the dictionary of coincidences volume 1 (hi) is Sean Brijbasi’s fourth (that we know) collection of letters/words/things (forthcoming on (publishing press unknown)), following Still Life in Motion (2004), One Note Symphonies (reissued 2007), The Unknowed Things (2009) (all available through pretend genius press), and his first attempt at an actual dictionary. This is not a bad fit. It is successful in that it too has words arranged alphabetically.
Note: Some of these words appear to have been translated from a foreign language. Some of these words appear to be in a foreign language.
Dictionaries have given rise to many heated debates, not just among scrabble enthusiasts, but perhaps most notably between descriptives (so called “caps”) and prescriptives (so called “hats”), the two major parties in the dictionary world, where the former seek to describe words as they are (“come on baby, nice and slow/ride like you in the rodeo”) and the latter words as they should be (“To thy fair flower add the rank smell of weeds”). Many (letter) heads have rolled (ha). Ain’t to be resolved anytime soon, irregardless.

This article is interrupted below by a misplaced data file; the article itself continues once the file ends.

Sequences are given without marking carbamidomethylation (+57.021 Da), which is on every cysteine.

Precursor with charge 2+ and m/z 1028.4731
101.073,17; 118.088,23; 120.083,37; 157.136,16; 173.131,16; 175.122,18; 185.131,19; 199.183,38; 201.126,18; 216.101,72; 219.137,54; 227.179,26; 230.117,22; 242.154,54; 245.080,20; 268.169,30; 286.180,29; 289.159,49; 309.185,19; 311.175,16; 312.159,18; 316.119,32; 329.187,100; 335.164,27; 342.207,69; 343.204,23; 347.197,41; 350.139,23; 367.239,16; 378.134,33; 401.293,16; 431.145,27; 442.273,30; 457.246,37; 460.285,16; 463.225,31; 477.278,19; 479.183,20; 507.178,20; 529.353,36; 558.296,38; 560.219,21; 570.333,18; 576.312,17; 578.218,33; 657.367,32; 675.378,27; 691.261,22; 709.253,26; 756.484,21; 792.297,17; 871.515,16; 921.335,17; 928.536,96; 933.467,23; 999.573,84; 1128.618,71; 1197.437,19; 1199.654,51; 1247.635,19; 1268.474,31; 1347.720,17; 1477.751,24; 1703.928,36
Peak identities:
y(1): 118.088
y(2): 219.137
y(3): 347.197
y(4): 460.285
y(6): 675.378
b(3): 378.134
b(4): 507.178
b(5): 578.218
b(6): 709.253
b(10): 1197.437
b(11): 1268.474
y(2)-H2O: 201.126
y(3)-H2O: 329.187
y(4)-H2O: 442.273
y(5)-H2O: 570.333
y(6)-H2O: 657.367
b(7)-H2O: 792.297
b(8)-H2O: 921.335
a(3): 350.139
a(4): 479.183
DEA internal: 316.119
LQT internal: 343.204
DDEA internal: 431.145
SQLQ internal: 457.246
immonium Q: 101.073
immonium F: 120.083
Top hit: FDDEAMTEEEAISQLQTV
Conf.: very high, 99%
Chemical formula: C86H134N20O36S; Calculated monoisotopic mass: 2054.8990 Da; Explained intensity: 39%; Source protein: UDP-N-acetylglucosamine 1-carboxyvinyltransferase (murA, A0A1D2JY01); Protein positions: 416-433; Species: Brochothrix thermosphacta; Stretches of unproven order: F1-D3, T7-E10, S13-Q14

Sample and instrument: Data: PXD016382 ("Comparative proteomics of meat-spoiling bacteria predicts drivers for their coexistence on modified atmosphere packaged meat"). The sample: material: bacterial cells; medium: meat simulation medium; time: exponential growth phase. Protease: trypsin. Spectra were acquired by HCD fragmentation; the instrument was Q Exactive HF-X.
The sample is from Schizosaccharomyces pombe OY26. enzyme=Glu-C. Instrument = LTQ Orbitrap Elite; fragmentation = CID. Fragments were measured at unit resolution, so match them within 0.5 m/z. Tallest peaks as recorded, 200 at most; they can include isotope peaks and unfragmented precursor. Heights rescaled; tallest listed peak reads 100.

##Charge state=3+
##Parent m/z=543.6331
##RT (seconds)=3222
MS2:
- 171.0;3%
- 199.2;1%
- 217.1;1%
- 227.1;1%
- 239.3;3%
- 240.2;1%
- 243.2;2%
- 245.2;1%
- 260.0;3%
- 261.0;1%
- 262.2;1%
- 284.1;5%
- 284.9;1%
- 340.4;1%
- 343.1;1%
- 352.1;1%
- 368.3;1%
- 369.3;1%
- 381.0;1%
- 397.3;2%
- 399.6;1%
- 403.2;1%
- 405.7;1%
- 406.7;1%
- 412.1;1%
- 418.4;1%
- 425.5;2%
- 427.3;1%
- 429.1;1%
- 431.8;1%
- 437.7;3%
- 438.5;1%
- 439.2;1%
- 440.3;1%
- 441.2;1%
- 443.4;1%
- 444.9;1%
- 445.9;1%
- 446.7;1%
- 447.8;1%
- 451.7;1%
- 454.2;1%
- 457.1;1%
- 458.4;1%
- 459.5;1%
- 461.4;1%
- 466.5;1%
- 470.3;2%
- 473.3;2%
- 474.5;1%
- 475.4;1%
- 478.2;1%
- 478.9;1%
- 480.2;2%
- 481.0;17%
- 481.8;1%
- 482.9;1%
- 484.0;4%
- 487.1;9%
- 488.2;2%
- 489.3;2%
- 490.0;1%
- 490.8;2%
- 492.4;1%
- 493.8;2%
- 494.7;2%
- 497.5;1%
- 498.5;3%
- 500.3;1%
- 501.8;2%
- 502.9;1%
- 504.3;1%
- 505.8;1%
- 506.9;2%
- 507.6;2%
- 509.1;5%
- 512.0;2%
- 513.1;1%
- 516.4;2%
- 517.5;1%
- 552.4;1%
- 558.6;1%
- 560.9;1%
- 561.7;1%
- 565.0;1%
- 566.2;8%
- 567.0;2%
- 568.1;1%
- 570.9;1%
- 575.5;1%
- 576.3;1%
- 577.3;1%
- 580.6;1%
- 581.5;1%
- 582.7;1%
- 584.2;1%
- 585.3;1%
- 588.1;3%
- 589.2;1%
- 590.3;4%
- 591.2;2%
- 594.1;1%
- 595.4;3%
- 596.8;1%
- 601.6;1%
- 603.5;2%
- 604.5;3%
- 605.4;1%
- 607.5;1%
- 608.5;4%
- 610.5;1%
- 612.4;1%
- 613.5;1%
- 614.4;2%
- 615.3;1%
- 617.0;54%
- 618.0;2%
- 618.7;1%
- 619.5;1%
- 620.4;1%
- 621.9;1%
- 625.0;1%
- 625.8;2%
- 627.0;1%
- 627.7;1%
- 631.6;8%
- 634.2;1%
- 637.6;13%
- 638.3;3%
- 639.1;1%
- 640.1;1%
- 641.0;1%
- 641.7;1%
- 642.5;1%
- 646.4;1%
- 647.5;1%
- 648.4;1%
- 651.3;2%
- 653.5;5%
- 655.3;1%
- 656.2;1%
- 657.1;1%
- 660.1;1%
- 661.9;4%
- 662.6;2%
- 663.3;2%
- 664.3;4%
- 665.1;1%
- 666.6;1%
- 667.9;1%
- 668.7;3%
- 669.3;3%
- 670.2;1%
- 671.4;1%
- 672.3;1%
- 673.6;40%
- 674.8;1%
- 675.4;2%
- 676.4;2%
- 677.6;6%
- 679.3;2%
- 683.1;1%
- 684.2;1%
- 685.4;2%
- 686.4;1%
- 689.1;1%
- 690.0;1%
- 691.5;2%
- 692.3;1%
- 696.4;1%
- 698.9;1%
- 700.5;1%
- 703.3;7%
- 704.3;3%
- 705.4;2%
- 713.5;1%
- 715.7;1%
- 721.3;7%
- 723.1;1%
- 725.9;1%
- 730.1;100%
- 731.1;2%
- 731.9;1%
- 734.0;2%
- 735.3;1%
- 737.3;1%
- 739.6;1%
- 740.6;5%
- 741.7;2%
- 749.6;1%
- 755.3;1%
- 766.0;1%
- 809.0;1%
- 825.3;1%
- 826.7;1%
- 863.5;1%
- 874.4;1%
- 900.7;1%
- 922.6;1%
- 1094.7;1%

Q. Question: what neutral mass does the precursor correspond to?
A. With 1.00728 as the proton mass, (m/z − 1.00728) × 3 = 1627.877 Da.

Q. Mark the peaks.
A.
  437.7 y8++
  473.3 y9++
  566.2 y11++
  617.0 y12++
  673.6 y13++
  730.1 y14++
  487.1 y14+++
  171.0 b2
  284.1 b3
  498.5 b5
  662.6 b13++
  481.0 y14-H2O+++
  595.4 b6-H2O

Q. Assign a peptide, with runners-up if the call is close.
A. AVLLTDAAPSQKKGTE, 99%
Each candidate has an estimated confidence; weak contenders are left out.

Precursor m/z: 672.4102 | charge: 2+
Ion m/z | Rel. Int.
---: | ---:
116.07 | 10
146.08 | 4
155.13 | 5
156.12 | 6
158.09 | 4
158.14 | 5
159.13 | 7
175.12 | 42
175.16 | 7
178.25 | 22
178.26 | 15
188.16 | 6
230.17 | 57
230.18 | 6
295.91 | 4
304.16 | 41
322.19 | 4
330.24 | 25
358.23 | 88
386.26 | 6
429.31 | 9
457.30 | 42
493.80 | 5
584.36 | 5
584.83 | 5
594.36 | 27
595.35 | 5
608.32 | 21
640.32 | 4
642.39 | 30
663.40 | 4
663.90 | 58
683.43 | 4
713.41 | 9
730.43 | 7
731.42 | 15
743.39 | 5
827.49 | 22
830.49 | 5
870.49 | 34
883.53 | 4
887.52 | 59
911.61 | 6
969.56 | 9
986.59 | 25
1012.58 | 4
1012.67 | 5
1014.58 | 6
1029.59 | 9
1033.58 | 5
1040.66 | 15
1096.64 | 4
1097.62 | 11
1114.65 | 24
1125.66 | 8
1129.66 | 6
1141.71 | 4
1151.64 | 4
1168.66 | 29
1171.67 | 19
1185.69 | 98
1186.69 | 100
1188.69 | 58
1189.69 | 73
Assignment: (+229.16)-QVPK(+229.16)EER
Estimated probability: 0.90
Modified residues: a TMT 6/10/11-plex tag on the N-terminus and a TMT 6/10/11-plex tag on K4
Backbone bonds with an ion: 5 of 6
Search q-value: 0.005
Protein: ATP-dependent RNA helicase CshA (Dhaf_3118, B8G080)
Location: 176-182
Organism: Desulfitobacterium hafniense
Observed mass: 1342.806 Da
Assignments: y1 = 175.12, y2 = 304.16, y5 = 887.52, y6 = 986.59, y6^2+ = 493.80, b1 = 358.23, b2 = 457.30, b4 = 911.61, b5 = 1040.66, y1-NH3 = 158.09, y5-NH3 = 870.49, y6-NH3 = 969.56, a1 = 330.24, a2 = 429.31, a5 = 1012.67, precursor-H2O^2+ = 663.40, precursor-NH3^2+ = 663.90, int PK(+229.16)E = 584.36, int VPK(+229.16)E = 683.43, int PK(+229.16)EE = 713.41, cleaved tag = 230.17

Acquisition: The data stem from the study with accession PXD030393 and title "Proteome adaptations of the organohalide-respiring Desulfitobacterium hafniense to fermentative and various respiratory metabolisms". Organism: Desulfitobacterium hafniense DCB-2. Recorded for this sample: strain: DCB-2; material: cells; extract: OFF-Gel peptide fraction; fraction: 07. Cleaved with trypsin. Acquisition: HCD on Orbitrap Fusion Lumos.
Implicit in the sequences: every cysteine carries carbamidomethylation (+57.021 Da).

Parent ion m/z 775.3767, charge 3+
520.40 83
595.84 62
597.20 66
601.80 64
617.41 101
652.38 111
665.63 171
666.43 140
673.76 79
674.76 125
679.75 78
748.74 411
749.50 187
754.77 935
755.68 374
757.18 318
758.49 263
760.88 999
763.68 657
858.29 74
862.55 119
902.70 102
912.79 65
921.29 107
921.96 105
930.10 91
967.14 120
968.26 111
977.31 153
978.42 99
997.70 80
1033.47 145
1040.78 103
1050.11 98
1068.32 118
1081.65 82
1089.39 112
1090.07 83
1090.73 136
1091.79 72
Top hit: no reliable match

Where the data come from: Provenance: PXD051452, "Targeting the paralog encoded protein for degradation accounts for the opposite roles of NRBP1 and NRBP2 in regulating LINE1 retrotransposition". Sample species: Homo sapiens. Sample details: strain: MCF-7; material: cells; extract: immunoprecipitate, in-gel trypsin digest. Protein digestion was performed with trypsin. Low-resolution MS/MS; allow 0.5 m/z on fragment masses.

What continually seems to inform Brijbasi’s writing is this tension between form and matter, language as containment and language as wild-eyed irreverent party girl. Language that says Yes Sir and language that says Woohoo Bob and language that says Yeah Well? Fuck You Too. The dictionary, as a form, perhaps the most ancient and complete of the many literary forms, provides here a sexy straight-jacket in which we get to witness the 'poet' dislocate himself. Our eyes wander to Houdini’s Milk Can Escape of 1901 and it’s unmistakable influence on Freud’s Der Witz und seine Beziehung zum Unbewußten (on joking with the unconscious) four long years later.
A possible signifier of this writing “style”, if we must signify, if we must speak of styles (we must speak of isms), is an experiment which seems to draw more from modernism than post-modernism, a kind of new- or new-new-romanticism which amplifies rather than subdues the “poetic”, wiggling loose the aching tooth of “after” and rarely stray, however weird-ass, from the possibilities of narration. Even in the weird-assest and most abrupt sections of the dictionary of coincidences volume 1 (hi) we sense the narrator hiding, possibly behind a curtain, like that old man what's-his-name in Hamlet, and it is in this space between the weird-ass and the narrator (the question of the narrator/the question of the weird-ass) that the text seems to come alive.